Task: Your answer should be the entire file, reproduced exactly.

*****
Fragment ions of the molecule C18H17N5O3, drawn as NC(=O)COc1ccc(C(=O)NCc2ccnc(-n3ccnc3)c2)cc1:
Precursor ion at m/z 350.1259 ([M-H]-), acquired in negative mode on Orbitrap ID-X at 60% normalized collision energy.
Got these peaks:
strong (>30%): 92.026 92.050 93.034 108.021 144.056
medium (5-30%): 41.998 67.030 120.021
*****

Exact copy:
Fragment ions of the molecule C18H17N5O3, drawn as NC(=O)COc1ccc(C(=O)NCc2ccnc(-n3ccnc3)c2)cc1:
Precursor ion at m/z 350.1259 ([M-H]-), acquired in negative mode on Orbitrap ID-X at 60% normalized collision energy.
Got these peaks:
strong (>30%): 92.026 92.050 93.034 108.021 144.056
medium (5-30%): 41.998 67.030 120.021